"I'm doing a (free) operating system (just a hobby, won't be big and professional like gnu) for 386(486) AT clones." - Linus Torvalds

Ubuntu 5.10

Thursday 27th October 2005

Categories: Reviews, GNU/Linux, FLOSS

Conclusion

At this point, I'm trying to find something nasty to say about Ubuntu, and I'm really struggling. After the installation, during which there were only minor niggles, everything seems to be working perfectly well. I haven't experienced a crash yet, although I've hardly used enough packages for long enough to state confidently that Ubuntu is as solid as a rock. Naturally, it isn't perfect - for example, you'd struggle to get most games to run on Ubuntu without the use of another application, but there is only so much that the Ubuntu team can do.

Essentially, this release of Ubuntu is the most polished and well rounded yet. It is stable, and the installation is effortless, although it is somewhat mystifying as to why one of the Ubuntu's greatest strengths, the wide range of packages within the Universe repository, isn't advertised more. In spite of this, the three graphical interfaces to Apt make installing and updating packages a breeze, allowing even the most inexperienced user to maintain Ubuntu without problems. Just be careful what you do with those root privileges!

Update

After writing this review, I've had quite a few comments - those that have chosen to make theirs public can be seen on the Comments page. Most were positive, but there was an interesting point that was repeated several times, and I'm glad that people have taken the time to write a reply. Many stated that the way the root privileges are handled by Ubuntu 5.10 was incorrectly stated by me. While I still stand by what I say, I probably didn't make myself as clear as I would have liked.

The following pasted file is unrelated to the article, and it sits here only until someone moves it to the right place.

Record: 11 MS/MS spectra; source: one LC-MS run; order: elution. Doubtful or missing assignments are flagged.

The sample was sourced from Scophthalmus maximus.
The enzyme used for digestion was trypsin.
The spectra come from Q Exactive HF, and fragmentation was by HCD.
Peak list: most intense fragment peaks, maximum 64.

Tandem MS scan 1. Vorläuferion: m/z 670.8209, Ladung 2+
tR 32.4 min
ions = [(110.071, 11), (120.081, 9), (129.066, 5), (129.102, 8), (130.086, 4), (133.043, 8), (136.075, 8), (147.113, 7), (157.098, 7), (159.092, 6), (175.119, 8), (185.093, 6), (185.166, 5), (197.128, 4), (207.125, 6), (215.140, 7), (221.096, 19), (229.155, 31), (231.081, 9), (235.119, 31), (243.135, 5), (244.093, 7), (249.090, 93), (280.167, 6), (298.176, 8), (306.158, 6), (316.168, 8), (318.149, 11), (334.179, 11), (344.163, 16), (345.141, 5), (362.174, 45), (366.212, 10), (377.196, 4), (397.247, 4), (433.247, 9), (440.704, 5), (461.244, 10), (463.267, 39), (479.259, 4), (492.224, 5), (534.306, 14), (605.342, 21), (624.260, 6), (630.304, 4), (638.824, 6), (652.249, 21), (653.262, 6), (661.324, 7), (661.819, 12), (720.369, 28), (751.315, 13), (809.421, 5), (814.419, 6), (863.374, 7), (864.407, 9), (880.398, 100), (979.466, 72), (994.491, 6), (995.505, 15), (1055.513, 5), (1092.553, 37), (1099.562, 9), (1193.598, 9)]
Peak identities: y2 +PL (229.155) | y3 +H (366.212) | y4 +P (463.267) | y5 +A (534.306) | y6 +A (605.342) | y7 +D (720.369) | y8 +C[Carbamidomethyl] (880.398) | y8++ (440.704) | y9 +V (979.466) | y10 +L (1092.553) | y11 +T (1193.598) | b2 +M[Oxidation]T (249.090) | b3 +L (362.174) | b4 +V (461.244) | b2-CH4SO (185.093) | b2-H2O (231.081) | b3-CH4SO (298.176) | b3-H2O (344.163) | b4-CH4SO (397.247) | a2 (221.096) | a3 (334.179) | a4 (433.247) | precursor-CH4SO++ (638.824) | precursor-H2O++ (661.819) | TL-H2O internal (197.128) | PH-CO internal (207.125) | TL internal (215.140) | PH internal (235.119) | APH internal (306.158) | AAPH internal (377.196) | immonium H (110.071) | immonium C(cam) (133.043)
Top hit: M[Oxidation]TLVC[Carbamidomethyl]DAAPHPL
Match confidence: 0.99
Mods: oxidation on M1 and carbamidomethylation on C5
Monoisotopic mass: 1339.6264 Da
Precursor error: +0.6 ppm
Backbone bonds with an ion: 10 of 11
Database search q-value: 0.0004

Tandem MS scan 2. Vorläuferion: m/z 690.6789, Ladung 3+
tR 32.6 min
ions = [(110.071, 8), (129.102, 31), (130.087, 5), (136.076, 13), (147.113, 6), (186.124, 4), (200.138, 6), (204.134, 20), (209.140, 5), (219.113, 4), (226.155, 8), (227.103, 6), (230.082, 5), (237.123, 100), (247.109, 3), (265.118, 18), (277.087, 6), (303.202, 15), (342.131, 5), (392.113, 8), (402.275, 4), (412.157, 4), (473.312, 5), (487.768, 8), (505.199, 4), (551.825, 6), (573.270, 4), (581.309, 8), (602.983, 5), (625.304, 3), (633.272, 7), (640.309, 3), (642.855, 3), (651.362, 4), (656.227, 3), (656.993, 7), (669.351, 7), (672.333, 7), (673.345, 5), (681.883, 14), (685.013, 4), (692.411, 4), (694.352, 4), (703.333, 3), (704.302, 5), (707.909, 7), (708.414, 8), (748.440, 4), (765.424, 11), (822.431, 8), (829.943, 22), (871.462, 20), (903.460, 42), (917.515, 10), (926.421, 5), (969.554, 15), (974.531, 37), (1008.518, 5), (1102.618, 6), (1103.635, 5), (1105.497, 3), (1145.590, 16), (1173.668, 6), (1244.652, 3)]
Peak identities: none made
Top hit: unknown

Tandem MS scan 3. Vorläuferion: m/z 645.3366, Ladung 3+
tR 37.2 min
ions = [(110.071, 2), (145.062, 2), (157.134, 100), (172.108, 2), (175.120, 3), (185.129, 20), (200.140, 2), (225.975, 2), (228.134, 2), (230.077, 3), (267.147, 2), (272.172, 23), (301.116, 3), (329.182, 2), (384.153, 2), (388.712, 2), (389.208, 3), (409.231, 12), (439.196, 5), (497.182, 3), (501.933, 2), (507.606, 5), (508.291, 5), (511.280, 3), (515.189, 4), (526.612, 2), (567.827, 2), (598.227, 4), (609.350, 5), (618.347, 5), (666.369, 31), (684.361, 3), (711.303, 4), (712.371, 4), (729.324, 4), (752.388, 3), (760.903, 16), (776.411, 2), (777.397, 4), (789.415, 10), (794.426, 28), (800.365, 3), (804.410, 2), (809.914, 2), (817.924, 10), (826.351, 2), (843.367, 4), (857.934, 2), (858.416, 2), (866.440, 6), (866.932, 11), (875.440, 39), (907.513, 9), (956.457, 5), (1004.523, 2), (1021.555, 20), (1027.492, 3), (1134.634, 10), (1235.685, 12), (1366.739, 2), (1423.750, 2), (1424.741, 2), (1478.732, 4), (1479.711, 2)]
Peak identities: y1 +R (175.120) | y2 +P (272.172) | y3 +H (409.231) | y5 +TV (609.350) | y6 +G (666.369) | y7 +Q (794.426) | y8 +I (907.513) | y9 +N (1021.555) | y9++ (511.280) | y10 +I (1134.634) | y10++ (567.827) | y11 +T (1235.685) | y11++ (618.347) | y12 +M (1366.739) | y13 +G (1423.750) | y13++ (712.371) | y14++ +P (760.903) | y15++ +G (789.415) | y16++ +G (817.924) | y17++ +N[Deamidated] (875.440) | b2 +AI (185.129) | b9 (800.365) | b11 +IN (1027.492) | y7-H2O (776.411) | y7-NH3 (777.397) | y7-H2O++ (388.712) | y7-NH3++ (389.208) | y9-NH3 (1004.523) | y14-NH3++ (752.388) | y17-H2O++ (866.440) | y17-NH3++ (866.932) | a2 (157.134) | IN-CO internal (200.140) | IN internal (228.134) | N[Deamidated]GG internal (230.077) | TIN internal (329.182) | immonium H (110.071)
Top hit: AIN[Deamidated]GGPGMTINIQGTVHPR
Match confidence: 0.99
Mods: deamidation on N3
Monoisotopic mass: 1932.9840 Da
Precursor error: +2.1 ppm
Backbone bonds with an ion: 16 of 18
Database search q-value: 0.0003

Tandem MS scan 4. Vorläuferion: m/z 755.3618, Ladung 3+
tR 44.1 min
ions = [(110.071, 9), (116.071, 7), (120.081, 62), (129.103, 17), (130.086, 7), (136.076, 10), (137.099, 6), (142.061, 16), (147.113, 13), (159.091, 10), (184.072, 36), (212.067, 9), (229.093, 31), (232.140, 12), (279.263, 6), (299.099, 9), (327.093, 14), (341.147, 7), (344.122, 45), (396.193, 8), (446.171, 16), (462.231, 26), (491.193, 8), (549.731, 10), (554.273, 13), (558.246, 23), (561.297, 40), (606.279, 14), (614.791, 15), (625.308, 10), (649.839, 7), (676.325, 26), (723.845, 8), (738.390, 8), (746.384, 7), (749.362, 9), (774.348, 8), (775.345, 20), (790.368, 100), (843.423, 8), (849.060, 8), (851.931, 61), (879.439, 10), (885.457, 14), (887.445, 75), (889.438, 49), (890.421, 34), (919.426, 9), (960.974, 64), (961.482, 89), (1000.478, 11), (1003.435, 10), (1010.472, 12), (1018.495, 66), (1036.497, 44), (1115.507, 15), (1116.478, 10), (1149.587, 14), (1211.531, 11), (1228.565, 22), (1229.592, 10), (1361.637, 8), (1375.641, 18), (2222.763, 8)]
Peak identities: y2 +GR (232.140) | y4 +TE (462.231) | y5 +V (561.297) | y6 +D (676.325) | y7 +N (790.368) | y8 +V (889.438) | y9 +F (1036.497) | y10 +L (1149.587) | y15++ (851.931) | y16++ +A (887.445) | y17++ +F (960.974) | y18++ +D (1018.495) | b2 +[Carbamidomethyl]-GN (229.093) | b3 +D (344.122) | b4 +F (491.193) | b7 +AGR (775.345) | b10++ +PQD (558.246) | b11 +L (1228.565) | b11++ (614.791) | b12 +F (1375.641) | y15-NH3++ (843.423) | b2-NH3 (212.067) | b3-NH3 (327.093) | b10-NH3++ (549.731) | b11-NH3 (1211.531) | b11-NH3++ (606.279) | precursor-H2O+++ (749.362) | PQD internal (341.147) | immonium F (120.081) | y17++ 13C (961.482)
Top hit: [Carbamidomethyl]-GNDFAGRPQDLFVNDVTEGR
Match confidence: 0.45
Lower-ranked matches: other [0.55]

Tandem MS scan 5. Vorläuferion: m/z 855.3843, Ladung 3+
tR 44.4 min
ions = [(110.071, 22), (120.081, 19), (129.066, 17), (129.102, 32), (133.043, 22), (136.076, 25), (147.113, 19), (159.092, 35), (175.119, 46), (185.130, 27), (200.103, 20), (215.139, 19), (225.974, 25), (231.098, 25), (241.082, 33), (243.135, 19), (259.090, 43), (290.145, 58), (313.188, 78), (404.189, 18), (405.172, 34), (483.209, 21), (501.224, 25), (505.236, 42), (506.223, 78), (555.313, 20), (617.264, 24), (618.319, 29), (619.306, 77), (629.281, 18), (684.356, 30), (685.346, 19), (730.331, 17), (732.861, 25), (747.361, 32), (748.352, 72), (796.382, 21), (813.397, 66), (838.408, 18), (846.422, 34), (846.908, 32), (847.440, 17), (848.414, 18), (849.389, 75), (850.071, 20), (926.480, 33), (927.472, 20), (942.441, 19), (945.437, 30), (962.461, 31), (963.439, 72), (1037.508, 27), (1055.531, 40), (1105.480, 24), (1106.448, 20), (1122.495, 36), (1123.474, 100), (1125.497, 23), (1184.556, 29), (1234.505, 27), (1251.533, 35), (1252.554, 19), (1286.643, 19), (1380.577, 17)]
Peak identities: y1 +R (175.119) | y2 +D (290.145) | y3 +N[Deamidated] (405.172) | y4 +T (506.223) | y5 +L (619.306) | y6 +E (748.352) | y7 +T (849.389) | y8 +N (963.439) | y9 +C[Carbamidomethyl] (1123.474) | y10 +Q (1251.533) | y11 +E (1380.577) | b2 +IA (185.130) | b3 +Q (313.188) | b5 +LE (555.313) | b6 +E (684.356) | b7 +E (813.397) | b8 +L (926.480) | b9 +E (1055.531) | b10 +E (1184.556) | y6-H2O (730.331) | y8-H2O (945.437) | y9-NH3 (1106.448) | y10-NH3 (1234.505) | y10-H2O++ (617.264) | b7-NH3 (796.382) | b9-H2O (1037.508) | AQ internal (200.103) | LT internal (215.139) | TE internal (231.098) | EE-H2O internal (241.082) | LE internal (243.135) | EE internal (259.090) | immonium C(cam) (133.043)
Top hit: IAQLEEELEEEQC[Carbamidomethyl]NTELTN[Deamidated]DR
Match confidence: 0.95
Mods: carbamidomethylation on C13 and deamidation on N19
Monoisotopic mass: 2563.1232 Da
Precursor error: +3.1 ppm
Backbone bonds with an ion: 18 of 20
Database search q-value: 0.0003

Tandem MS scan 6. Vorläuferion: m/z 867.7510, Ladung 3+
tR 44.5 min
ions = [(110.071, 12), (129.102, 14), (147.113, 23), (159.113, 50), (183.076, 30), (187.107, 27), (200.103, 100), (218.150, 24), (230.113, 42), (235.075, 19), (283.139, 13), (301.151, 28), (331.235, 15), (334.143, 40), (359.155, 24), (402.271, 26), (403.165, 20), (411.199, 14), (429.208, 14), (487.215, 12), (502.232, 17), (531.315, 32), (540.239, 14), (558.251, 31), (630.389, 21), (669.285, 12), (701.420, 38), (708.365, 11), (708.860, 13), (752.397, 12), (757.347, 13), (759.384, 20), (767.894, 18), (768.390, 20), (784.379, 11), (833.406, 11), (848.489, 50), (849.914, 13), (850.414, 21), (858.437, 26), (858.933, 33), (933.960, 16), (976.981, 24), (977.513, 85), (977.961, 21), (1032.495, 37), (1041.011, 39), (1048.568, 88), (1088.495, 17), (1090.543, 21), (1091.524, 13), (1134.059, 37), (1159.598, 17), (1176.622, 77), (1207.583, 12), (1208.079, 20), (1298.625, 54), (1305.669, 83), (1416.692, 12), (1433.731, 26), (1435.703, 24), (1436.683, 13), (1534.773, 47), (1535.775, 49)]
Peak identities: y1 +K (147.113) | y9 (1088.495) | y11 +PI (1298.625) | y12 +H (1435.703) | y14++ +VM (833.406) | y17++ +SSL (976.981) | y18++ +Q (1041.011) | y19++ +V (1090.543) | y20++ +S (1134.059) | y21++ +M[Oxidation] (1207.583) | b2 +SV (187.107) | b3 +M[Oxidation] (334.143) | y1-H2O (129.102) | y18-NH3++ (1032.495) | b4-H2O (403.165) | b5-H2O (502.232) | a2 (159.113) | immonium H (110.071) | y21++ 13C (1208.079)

First of all, the first user does not have the root privileges all the time - this only comes into effect through the use of sudo. This can be used in a terminal, or when using certain programs, such as Synaptic. Each time, you are prompted for your password. I will admit that I have overstated the effect of this... in retrospect, it probably isn't a huge security risk.

However, I do believe that while it is more secure than running as the actual root user, it is still less secure than the first user not having any extra privileges i.e. being able to use sudo. For example, should the first user's password become compromised, for whatever reason, then the potential damage is greater than if the first user did not have the ability to use sudo.

With regards to the comment on the Universe repository, I still believe that it could be mentioned. It is a perfectly sensible decision not to enable it; however, I believe that there would be nothing wrong with telling people of its existance provided that it is clearly stated that it is in no way supported.

I hope that clears up the article, and apologise for the misunderstanding. If you have still have any comments to make, they are more than welcome! And a final thanks to all that have already taken the time to read the review, and reply.